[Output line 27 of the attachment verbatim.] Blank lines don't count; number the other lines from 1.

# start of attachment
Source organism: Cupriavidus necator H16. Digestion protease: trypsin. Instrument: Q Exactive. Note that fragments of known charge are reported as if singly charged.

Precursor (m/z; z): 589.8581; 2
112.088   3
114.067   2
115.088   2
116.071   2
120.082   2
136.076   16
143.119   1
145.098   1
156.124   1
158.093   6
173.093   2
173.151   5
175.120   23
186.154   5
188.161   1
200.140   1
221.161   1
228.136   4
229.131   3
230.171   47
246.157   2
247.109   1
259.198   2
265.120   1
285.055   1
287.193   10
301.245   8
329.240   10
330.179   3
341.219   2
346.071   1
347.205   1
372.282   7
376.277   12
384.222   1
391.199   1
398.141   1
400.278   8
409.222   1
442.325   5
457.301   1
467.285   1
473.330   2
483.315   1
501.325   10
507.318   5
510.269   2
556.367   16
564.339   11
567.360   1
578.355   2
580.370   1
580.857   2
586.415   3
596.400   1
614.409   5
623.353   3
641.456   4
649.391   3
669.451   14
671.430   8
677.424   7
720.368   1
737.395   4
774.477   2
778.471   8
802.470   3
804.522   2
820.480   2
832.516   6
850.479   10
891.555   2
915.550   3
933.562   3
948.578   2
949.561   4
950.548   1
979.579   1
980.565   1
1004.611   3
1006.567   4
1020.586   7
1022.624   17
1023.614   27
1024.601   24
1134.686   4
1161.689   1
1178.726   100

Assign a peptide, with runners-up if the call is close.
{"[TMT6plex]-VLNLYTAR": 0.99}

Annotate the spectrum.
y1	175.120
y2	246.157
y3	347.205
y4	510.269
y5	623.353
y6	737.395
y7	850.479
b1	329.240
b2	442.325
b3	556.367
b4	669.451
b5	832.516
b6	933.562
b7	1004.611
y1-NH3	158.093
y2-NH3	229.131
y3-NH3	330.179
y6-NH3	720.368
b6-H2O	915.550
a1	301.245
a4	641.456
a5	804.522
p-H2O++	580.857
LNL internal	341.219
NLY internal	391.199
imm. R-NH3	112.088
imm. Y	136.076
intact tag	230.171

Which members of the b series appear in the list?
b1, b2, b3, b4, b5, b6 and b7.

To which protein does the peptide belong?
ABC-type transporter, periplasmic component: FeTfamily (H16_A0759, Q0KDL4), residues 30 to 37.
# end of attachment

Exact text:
285.055   1